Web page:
Want to be happy with your work? Don't do anything exactly the same way twice. If you're not taking chances then you are just going through the motions and you might as well be a banker, lawyer or car mechanic (my preference would be car mechanic, but only on old cars that require....creativity). Seriously, as soon as I get a lighting design down and do it for a day I'm ready to move on a try something new; even if it's just a nuance-y sort of change. It's swimming without a life jacket on that makes the swimming fun. A relentless focus on making technique better match your vision. I'm always working on technique because I know it's always more important than the gear.

Put your stuff out there. No project ever feels completely finished. There's always one more thing you could be polishing. But at some point you just need to take a stiff drink (literally or metaphorically) and put your work out to your audience. They can love it or hate it but you've already made yourself happy by doing the process; the  sharing is just a way of acknowledging that you are moving on to the next thing. The next process, the next dose of happy creativity.


Wanna be happy? Don't go so fast. Be prepared to slow down and experience stuff instead of racing to meet self-imposed obligations and deadlines. I was driving back from somewhere when I saw this field of flowers. At first I drove on by at 60 mph. About a half a mile down the road I gave myself permission to modify my schedule and to go spend an hour just savoring and experiencing field after field of beautiful flowers growing near the highway in the middle of central Texas. It was wonderful and the photo makes me smile every time I look at it. I like flowers but I like reminders of my own freedom even more. A good photograph can remind you of the time you decided to stop and savor something instead of rushing back to the office just to do more stuff. Endless stuff makes me unhappy.


If you want to be happy you need to figure out how to save money. The more money you save the more bad assignments and the more bad clients you can afford to turn down. And when you turn down bad clients you leave more space for the good ones to step in. You become accessible and you become sought after. The money helps you be a better critic of work. Yours, your potential clients and everyone else out there. Fear of running out of money ruins happiness and creativity. Security brings with it the freedom to do things your way or jot collaborate with people who respect your vision and talent. They'll see you as a creator instead of an order filler. You'll all feel better. Money in the bank means being able to do your own work or to chill out and take a break when you've done a lot of good work in a short amount of time. You do it by saving a little all the time. By not buying crazy stuff. By not living beyond your means. I don't buy stuff unless I can afford to do so without hitting my savings, my overall cash flow or making me uncomfortable and leaving me at the mercy of fear and predatory clients. Cash in the bank (metaphorically) is a win.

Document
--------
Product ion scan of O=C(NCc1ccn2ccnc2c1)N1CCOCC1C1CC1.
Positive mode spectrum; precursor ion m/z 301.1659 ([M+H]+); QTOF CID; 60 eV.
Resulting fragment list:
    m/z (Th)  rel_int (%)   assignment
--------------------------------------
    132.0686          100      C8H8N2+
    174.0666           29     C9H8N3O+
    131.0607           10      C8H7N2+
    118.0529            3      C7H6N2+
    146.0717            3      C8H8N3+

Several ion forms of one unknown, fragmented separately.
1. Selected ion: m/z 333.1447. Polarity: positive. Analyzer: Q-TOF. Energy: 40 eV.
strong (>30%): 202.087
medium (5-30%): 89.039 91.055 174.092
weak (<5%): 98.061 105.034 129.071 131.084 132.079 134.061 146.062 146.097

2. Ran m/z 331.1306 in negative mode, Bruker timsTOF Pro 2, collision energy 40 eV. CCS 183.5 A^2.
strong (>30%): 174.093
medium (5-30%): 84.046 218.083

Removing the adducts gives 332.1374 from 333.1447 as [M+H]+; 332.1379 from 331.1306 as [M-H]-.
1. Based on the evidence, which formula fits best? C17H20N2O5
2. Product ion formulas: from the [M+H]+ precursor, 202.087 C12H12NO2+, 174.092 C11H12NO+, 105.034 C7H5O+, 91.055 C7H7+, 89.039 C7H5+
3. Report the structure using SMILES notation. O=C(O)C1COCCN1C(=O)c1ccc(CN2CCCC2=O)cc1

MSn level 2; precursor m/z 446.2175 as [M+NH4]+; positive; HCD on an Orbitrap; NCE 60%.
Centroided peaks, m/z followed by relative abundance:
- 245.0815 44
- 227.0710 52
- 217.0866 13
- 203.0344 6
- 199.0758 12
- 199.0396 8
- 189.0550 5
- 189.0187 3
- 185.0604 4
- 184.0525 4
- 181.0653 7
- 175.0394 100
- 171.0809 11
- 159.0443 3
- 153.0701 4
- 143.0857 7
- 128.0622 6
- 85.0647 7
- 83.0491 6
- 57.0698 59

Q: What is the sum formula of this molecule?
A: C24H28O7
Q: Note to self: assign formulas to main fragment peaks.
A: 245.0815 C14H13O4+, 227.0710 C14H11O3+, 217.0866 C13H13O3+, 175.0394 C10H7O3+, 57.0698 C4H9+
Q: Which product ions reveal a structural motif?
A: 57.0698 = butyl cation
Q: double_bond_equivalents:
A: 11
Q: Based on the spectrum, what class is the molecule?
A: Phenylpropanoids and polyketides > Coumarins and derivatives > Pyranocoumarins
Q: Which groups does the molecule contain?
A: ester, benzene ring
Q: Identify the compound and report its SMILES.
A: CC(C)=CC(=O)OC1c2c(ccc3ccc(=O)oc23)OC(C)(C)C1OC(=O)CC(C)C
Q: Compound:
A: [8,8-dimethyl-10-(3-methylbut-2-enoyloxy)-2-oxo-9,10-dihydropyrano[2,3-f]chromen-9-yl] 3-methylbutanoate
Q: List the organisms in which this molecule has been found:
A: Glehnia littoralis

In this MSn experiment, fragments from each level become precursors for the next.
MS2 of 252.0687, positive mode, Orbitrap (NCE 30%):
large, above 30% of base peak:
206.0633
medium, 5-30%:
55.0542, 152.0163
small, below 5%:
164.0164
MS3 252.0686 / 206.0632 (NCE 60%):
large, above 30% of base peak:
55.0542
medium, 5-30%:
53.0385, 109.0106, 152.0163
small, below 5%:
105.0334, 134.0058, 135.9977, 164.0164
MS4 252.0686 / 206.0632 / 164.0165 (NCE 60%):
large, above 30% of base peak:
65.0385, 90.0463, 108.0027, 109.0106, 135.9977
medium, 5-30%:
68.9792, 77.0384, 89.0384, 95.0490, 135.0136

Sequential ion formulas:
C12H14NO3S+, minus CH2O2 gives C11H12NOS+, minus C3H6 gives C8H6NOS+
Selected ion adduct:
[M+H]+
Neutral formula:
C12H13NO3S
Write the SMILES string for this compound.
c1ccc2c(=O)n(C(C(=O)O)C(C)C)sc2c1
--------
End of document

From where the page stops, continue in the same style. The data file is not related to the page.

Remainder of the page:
To Summarize:

Love to work on your work.

Be in love for the long run.

Take care of yourself with good food and exercise and you'll be able to carry cameras further, look at more stuff and have more enjoyable experiences with the process of photography.

Save your money. Stop grabbing for the shiny stuff and live beneath your means, you might need the money more in the future than Nikon or Canon need it today. Always remember what my friend, Heidi (professor of accounting at UT) once said to me:

Compound interest can be your best friend or your worst enemy.

Make friends wherever you go. Go wherever you can make friends.

To be a happy photographer photograph the things you love. Subject is the essence of photography. Photography doesn't exist without subjects.

Travel broadens the mind (and the heart). Travel expands your portfolio. 

Don't wait for some better, future self to come along and do great work. The only way to a better, future self is by settling in and doing the good work right now.

Love subjects more than cameras. 

Love people more than work. 

If you do this for money then work hard to find the joy and value in everything you photograph.

For the ultimate in happiness just keep reading Kirk's blog.....(okay, that was just a joke).

The only way to have more happiness is to decide to have more happiness. 

It starts with a smile.



May life give you many licks on the face.

I'll gladly walk a mile in another man's shoes.....if they are size 10 Ahnus.

Live well. But a red car? Hmmm. Why not?

Love where you live, or move.

Cameras are fun. Just remember why we have them.

If you swim everyday then.....

...every once in a while it's okay to have one of these.

Few things make the process of post production happier than a good custom white balance before you snap that frame.

Learn from classical art. 

Eat lots of fun food. Whole food. Happy food.


And, if you are sitting in first class, always remember when you too used to fly economy.

That's all I've got. Happiness.